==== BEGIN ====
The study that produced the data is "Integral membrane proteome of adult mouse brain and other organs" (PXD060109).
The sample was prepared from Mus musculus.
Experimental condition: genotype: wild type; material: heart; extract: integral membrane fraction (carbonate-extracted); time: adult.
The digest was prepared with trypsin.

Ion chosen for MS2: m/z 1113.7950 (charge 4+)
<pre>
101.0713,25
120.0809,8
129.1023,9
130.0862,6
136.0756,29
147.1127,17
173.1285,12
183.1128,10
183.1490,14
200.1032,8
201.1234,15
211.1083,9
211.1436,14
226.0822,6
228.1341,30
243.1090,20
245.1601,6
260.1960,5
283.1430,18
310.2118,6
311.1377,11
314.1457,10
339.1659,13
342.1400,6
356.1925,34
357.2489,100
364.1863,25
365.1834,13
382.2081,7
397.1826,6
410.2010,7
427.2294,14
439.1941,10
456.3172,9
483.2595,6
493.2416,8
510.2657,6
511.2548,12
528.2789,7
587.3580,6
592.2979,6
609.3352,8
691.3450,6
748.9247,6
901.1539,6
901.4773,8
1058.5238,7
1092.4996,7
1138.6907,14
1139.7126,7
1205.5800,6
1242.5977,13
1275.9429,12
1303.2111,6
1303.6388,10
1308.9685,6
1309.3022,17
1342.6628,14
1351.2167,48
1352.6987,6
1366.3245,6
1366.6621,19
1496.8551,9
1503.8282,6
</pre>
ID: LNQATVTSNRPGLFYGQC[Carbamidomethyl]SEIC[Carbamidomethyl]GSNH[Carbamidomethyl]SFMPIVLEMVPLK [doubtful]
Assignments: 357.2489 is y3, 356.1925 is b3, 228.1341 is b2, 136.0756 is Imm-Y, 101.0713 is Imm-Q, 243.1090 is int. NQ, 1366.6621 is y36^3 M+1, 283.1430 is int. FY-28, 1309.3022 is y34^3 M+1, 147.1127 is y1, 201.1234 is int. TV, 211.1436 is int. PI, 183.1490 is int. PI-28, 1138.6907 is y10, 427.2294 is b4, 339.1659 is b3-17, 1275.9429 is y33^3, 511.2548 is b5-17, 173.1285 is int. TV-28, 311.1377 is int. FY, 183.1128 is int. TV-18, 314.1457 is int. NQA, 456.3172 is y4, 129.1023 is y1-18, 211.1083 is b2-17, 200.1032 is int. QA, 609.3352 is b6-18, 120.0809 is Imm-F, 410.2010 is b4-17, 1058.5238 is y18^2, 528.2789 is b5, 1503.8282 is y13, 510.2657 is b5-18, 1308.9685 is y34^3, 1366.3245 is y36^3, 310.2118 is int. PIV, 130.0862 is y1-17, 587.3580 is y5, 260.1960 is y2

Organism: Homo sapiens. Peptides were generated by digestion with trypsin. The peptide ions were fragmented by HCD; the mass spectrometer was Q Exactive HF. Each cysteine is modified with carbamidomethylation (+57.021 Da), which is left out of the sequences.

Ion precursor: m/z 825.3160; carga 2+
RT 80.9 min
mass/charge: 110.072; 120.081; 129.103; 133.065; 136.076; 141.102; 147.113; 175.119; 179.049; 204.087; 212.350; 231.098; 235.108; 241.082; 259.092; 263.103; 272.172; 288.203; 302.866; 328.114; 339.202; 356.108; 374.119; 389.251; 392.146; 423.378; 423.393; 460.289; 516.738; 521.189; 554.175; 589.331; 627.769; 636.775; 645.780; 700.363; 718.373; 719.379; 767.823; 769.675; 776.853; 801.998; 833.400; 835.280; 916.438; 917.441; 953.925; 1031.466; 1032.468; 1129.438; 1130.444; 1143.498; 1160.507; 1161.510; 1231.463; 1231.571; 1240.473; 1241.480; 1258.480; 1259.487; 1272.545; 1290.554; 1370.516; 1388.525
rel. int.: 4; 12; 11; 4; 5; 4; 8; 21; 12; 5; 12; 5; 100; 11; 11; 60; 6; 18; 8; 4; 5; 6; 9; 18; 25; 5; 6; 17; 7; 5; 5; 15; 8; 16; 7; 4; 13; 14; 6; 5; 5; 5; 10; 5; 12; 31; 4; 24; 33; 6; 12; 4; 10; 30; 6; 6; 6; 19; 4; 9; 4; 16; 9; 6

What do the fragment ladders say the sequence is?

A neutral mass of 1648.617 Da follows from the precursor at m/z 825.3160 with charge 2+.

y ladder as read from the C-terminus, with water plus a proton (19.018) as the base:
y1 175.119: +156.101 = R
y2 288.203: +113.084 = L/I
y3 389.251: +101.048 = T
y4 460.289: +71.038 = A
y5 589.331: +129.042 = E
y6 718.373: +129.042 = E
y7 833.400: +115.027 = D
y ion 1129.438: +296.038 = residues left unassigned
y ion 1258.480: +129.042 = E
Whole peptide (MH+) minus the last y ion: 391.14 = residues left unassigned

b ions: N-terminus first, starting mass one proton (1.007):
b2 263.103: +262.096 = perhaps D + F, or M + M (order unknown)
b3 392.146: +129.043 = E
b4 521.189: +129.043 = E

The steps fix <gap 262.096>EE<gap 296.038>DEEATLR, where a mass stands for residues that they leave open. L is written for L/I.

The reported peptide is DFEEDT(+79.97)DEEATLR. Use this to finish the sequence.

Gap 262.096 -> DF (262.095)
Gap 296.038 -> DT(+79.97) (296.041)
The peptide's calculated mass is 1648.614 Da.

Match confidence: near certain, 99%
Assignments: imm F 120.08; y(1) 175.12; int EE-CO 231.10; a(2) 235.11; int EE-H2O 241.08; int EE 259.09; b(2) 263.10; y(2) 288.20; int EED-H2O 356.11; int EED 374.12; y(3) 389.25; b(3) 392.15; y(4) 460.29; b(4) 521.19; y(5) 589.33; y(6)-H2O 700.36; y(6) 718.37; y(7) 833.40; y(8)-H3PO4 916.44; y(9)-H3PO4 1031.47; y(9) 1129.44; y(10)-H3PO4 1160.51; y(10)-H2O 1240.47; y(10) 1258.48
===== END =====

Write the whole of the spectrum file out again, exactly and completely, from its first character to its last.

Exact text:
The study that produced the data is "Integral membrane proteome of adult mouse brain and other organs" (PXD060109).
The sample was prepared from Mus musculus.
Experimental condition: genotype: wild type; material: heart; extract: integral membrane fraction (carbonate-extracted); time: adult.
The digest was prepared with trypsin.

Ion chosen for MS2: m/z 1113.7950 (charge 4+)
<pre>
101.0713,25
120.0809,8
129.1023,9
130.0862,6
136.0756,29
147.1127,17
173.1285,12
183.1128,10
183.1490,14
200.1032,8
201.1234,15
211.1083,9
211.1436,14
226.0822,6
228.1341,30
243.1090,20
245.1601,6
260.1960,5
283.1430,18
310.2118,6
311.1377,11
314.1457,10
339.1659,13
342.1400,6
356.1925,34
357.2489,100
364.1863,25
365.1834,13
382.2081,7
397.1826,6
410.2010,7
427.2294,14
439.1941,10
456.3172,9
483.2595,6
493.2416,8
510.2657,6
511.2548,12
528.2789,7
587.3580,6
592.2979,6
609.3352,8
691.3450,6
748.9247,6
901.1539,6
901.4773,8
1058.5238,7
1092.4996,7
1138.6907,14
1139.7126,7
1205.5800,6
1242.5977,13
1275.9429,12
1303.2111,6
1303.6388,10
1308.9685,6
1309.3022,17
1342.6628,14
1351.2167,48
1352.6987,6
1366.3245,6
1366.6621,19
1496.8551,9
1503.8282,6
</pre>
ID: LNQATVTSNRPGLFYGQC[Carbamidomethyl]SEIC[Carbamidomethyl]GSNH[Carbamidomethyl]SFMPIVLEMVPLK [doubtful]
Assignments: 357.2489 is y3, 356.1925 is b3, 228.1341 is b2, 136.0756 is Imm-Y, 101.0713 is Imm-Q, 243.1090 is int. NQ, 1366.6621 is y36^3 M+1, 283.1430 is int. FY-28, 1309.3022 is y34^3 M+1, 147.1127 is y1, 201.1234 is int. TV, 211.1436 is int. PI, 183.1490 is int. PI-28, 1138.6907 is y10, 427.2294 is b4, 339.1659 is b3-17, 1275.9429 is y33^3, 511.2548 is b5-17, 173.1285 is int. TV-28, 311.1377 is int. FY, 183.1128 is int. TV-18, 314.1457 is int. NQA, 456.3172 is y4, 129.1023 is y1-18, 211.1083 is b2-17, 200.1032 is int. QA, 609.3352 is b6-18, 120.0809 is Imm-F, 410.2010 is b4-17, 1058.5238 is y18^2, 528.2789 is b5, 1503.8282 is y13, 510.2657 is b5-18, 1308.9685 is y34^3, 1366.3245 is y36^3, 310.2118 is int. PIV, 130.0862 is y1-17, 587.3580 is y5, 260.1960 is y2

Organism: Homo sapiens. Peptides were generated by digestion with trypsin. The peptide ions were fragmented by HCD; the mass spectrometer was Q Exactive HF. Each cysteine is modified with carbamidomethylation (+57.021 Da), which is left out of the sequences.

Ion precursor: m/z 825.3160; carga 2+
RT 80.9 min
mass/charge: 110.072; 120.081; 129.103; 133.065; 136.076; 141.102; 147.113; 175.119; 179.049; 204.087; 212.350; 231.098; 235.108; 241.082; 259.092; 263.103; 272.172; 288.203; 302.866; 328.114; 339.202; 356.108; 374.119; 389.251; 392.146; 423.378; 423.393; 460.289; 516.738; 521.189; 554.175; 589.331; 627.769; 636.775; 645.780; 700.363; 718.373; 719.379; 767.823; 769.675; 776.853; 801.998; 833.400; 835.280; 916.438; 917.441; 953.925; 1031.466; 1032.468; 1129.438; 1130.444; 1143.498; 1160.507; 1161.510; 1231.463; 1231.571; 1240.473; 1241.480; 1258.480; 1259.487; 1272.545; 1290.554; 1370.516; 1388.525
rel. int.: 4; 12; 11; 4; 5; 4; 8; 21; 12; 5; 12; 5; 100; 11; 11; 60; 6; 18; 8; 4; 5; 6; 9; 18; 25; 5; 6; 17; 7; 5; 5; 15; 8; 16; 7; 4; 13; 14; 6; 5; 5; 5; 10; 5; 12; 31; 4; 24; 33; 6; 12; 4; 10; 30; 6; 6; 6; 19; 4; 9; 4; 16; 9; 6

What do the fragment ladders say the sequence is?

A neutral mass of 1648.617 Da follows from the precursor at m/z 825.3160 with charge 2+.

y ladder as read from the C-terminus, with water plus a proton (19.018) as the base:
y1 175.119: +156.101 = R
y2 288.203: +113.084 = L/I
y3 389.251: +101.048 = T
y4 460.289: +71.038 = A
y5 589.331: +129.042 = E
y6 718.373: +129.042 = E
y7 833.400: +115.027 = D
y ion 1129.438: +296.038 = residues left unassigned
y ion 1258.480: +129.042 = E
Whole peptide (MH+) minus the last y ion: 391.14 = residues left unassigned

b ions: N-terminus first, starting mass one proton (1.007):
b2 263.103: +262.096 = perhaps D + F, or M + M (order unknown)
b3 392.146: +129.043 = E
b4 521.189: +129.043 = E

The steps fix <gap 262.096>EE<gap 296.038>DEEATLR, where a mass stands for residues that they leave open. L is written for L/I.

The reported peptide is DFEEDT(+79.97)DEEATLR. Use this to finish the sequence.

Gap 262.096 -> DF (262.095)
Gap 296.038 -> DT(+79.97) (296.041)
The peptide's calculated mass is 1648.614 Da.

Match confidence: near certain, 99%
Assignments: imm F 120.08; y(1) 175.12; int EE-CO 231.10; a(2) 235.11; int EE-H2O 241.08; int EE 259.09; b(2) 263.10; y(2) 288.20; int EED-H2O 356.11; int EED 374.12; y(3) 389.25; b(3) 392.15; y(4) 460.29; b(4) 521.19; y(5) 589.33; y(6)-H2O 700.36; y(6) 718.37; y(7) 833.40; y(8)-H3PO4 916.44; y(9)-H3PO4 1031.47; y(9) 1129.44; y(10)-H3PO4 1160.51; y(10)-H2O 1240.47; y(10) 1258.48